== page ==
Hunting for thunderstorms

A red sprite captured on camera from the Space Station on August 10 over southern Mexico. Credit: NASA

A red sprite captured on camera from the Space Station on August 10 over southern Mexico. Credit: NASA

The sky lit up, and for a few milliseconds a reddish, jellyfish-like, shape extended its electrified tentacles over Mexico. It was a rare capture on camera by an astronaut on the International Space Station earlier this month. Scientists call it a ‘sprite’, a powerful electric discharge that Andreas will try to photograph during his ‘iriss’ mission.

The hunt for thunderstorms is on. Little is known about the dramatic shapes and lights that occur high up in the atmosphere. The first ever red sprite photographed from the ground was only taken in 1989.

Now for the first time, a European experiment will look at them with a thundercloud imaging system 400 km above Earth. The experiment is called ‘Thor’ after the god of thunder, lightning and storms in Nordic mythology.

Transient Luminous Events (TLEs) discovered in the Earth’s atmosphere since first observations in 1989. Credit: IAA-CSIC

Transient Luminous Events (TLEs) discovered in the Earth’s atmosphere since first observations in 1989. Credit: IAA-CSIC

Andreas will test the system while chasing red sprites, blue and gigantic jets from the Space Station over Earth at night. These luminous events are electrical discharges that can climb as high as 90 km into the atmosphere at the edge of space.

Clouds as well

Researchers are also interested in cloud turrets during daytime. These towers of water vapour rise from the top of thunderstorms and can reach more than 18 km high. Scientists want to measure how much water they carry into the stratosphere, the layer between 10–50 km of the atmosphere, and how lightning influences their formation.

Electrical discharges change the concentration of greenhouse gases in the atmosphere. Water vapour is a very important greenhouse agent in the stratosphere.

A large cloud turret photographed from the International Space Station. Credit: NASA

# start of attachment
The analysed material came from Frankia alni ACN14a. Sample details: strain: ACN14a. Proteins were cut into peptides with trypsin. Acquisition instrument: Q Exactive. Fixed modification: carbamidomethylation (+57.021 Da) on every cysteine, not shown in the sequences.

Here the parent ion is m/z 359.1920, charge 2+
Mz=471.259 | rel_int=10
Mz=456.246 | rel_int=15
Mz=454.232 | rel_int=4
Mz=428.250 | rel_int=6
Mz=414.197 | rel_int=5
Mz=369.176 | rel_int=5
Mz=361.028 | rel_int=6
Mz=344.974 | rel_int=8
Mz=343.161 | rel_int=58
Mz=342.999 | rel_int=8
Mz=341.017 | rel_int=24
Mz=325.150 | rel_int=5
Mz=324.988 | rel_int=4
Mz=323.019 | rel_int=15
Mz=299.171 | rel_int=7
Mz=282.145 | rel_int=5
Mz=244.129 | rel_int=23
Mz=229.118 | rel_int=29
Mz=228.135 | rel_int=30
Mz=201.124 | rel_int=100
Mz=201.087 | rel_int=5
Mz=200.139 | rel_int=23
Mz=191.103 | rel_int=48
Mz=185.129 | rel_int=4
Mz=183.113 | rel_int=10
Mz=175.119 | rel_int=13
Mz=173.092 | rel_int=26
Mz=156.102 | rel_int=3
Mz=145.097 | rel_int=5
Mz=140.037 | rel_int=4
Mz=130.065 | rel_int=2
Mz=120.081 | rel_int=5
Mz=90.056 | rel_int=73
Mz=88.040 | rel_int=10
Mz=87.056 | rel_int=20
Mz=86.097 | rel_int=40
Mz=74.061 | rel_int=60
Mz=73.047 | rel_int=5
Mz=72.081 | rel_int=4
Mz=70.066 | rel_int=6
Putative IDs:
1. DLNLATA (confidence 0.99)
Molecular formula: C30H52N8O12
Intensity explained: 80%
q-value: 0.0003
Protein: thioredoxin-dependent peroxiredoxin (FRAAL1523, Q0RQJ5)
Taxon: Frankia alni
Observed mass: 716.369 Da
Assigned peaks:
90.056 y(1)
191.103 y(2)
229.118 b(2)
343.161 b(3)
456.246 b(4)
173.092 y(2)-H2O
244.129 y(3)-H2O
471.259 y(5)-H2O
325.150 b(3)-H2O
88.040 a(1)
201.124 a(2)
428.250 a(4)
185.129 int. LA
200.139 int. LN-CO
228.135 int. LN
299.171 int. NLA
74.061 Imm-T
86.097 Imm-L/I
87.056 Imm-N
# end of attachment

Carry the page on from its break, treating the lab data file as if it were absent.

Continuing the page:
A large cloud turret photographed from the International Space Station. Credit: NASA

“The role of thunderstorms in our climate is significant,” explains Torsten Neubert, science team coordinator at the Technical University of Denmark (DTU).

“Thor will help improve the predictions about the future climate and its consequences.”

The Danish scientist believes that interest in the field will explode in the coming years with the next generation weather satellites and Thor is the first step.

Back in the 1980s, Torsten spent part of his career in the US analysing electron beams injected from the Space Shuttle into the atmosphere to generate artificial aurora. That experiment gave him a good background to study thunderstorms. “I came back to Denmark and was fascinated by the red sprites – something so magnificent in our environment, and yet unknown for so long,” he says.

Europe has been his playground for thunderstorms since 1999, when the first sprites were detected from a mountaintop in the Pyrenees. “European teams are relying on strong collaboration across borders and institutions. With the wealth of data we expect from Thor we look forward to taking the lead worldwide.”.

 

The red colour of the sprites is caused by nitrogen interacting with electricity in the upper atmosphere. Credit: Jason Ahrns

The red colour of the sprites is caused by nitrogen interacting with electricity in the upper atmosphere. Credit: Jason Ahrns

Andreas goes sprite-chasing

Catching flashes as the Space Station flies over the planet at 28 000 km per hour is not an easy task. There is little time and the flashes can be any sizes. Sprites last 20 milliseconds at most, and to capture them on camera is a real challenge. They received their name because of their elusive nature.

Andreas will record thunderstorms from a window in the Russian Pirs module equipped with an ordinary reflex camera. Scientists on Earth will predict the location of thunderstorms up to three days in advance.

The astronaut will receive the coordinates of a few targets per day, together with the times and instructions on which lens, filter and camera settings to use. For ten minutes, Andreas will only have eyes for the stormy weather in our atmosphere.

Why from the Space Station?

The annual lightning flash density observed by satellites. Credit: OTD/LIS, NASA Marshall Space Flight Center

The annual lightning flash density observed by satellites. Credit: OTD/LIS, NASA Marshall Space Flight Center

Apart from covering all the main thunderstorm regions, the International Space Station brings scientists as close as possible to the electric phenomena. Its great vantage point has the lowest orbit available for observation at around 400 km altitude – imaging satellites usually operate at 800 km.

Some of the most violent electric discharges are very difficult to capture from the ground because the atmosphere blocks radiation. From space Andreas will be able to judge himself where to aim the camera, to zoom in and follow interesting regions as the Space Station passes by.

If everything works as planned, the Thor experience will culminate by teaming up with the ASIM experiment on a platform outside the Columbus module in 2017. The ASIM experiment will attempt to observe two ultraviolet optical bands, as well as the X- and gamma-rays, a first for the Space Station. European scientists are hoping to get a new understanding of physics out of it.

Comments

1 Comment

  • Rogerer says:

    Oh, this is really very interesting work! and requires a lot of skill! I have been doing this for several years, I really really like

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